Melissa Shea in Dugla Pass, overlooking the valley, Himalayas, Nepal.

NEW VINEYARD — Melissa Shea was born in Strong and now lives in New Vineyard. She grew up in the New Portland/Kingfield area. After graduating from Carrabec High School in 1996, she went on to Colby College in Waterville to earn her B.A. in government in 2000.

Melissa missed her college graduation. She was in Alaska climbing Denali, the tallest mountain in North America (20,310 feet); third highest of the Seven Summits, the highest mountains on each of the seven continents.

Denali was her very first “big mountain trip.” She was 21. She and her friend, Jim Albert, also of New Vineyard, were raising money for Make-A-Wish Foundation of Canada. The Royal Canadian Mounted Police (RCMP) were sponsoring their four-week expedition. She and Jim went at the invitation of his friend, Manny, a Mountie himself, who requested their assistance on this climb because of their greater experience with winter mountaineering, including ascents of Mount Washington and Katahdin.

“That was the first one,” Melissa pointed out. “There were a lot more to go after that.”

That might be the understatement of the year. “A lot more” includes the Himalayas in Nepal, Mount Blanc in France, the Matterhorn in the Alps, and Kilimanjaro in Africa.

The view at Melissa’s Mountain Farm in New Vineyard. (Submitted image)

How did a little girl who grew up amidst the comparatively small mountains of western Maine become this international mountaineer, conqueror of some of the highest peaks in the world? Let’s get the rest of that story …

“Mom took us hiking when we were kids,” Melissa said, remembering the time they hiked Bald Mountain in Rangeley. She was about 7.

“I brought three My Little Ponies and my blanket,” she recalled with a grin.

The Bigelows were another favorite family climb and there was “a lot of camping,” too.

“That’s where I got hooked on the outdoors for sure.”

In 1997-98, Melissa was working at Longfellow’s Restaurant in Kingfield, a job she’d started in high school. Her co-worker, Kelly Nutt, suggested Melissa join her for a climb at Angel Falls in Rangeley. Kelly introduced Melissa to her husband, Jim, their guide for Melissa’s initiation into more challenging terrain.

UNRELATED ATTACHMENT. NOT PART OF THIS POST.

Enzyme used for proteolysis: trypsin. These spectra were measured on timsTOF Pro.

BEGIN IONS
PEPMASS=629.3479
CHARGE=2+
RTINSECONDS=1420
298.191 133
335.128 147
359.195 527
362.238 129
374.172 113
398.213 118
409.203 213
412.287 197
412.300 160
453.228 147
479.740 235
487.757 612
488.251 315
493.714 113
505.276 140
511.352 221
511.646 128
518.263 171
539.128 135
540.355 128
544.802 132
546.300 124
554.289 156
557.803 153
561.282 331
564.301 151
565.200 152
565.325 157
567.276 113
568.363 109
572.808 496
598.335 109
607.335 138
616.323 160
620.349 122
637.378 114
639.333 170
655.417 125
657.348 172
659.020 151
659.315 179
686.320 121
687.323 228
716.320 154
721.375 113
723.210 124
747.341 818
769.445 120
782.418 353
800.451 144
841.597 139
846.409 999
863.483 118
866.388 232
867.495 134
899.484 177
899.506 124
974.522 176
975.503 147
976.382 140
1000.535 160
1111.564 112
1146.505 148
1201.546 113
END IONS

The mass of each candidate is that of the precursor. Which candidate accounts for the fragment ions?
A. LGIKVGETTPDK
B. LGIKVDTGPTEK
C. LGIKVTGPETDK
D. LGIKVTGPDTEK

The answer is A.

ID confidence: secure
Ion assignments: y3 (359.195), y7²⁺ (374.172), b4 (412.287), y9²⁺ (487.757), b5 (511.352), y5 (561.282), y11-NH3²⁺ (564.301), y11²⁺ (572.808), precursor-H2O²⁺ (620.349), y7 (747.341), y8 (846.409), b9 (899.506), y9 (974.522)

“I was hooked after that!” Melissa declared. “I’ve been climbing with Jim ever since … rock climbing in the summer and ice climbing in the winter.”

In 2009, Melissa joined the Mountain Guide Service as Jim’s business partner. Though Jim retired several years ago, Melissa continues to operate the business.

In preparation for Denali, aka Mt. McKinley for about a hundred years, Jim and Melissa spent a week at “Manny the Mountie’s” home in British Columbia, where they also “bonded” with the rest of the Denali group in an authentic native Canadian sweat lodge.

Manny and Jim had met in Argentina at Aconcagua, the tallest mountain in the Americas, another of the Seven Summits. Manny was having trouble with his boots; something just wasn’t right with them. Jim, who had climbed the mountain hours before, gave his boots to Manny, enabling him to make the climb.

Following the Denali climb, Melissa and Kodiak, her Alaskan husky (purchased in Maine from Barry Dana, former head of the Penobscot Nation), moved to Alaska. She bought a little car for $1000 and traveled around the state for eight months.

“We went from one end to the other, Fairbanks to Homer … met a lot of people, went a lot of places, made a lot of friends, musician friends and fishing friends …

“Fly fishing up there was ridiculous. My boyfriend was a fly-fishing guide. We’d fish every night … bring our dogs in the boats … so exciting to catch a fish this big (holding her hands about a yard apart) every ten minutes … makes it really hard to fish around her e…”

The biggest fish she ever caught? A 40-pound king salmon – on her fly rod.

Eventually, Melissa missed home and turned her little car towards Maine. Driving along the “very famous” Alcan (Alaska-Canadian) Highway and camping in the National Forest, “there were days when I only saw one car – and a wolf.”

Back home, Melissa set to work becoming an EMT (emergency medical technician) and “doing stuff around here.”

She didn’t stay long. After earning her Wilderness EMT certification, she moved to Colorado. She taught avalanche rescue and worked for a German company that manufactured avalanche equipment. Covering territories in New Mexico, Wyoming, southern Colorado, Montana and Alaska, Melissa met with the company’s various accounts, including ski patrols, ski mountains and retailers, to instruct clients on the proper use of equipment such as the avalanche transceiver. This device could be used to signal for help or to locate the one needing assistance.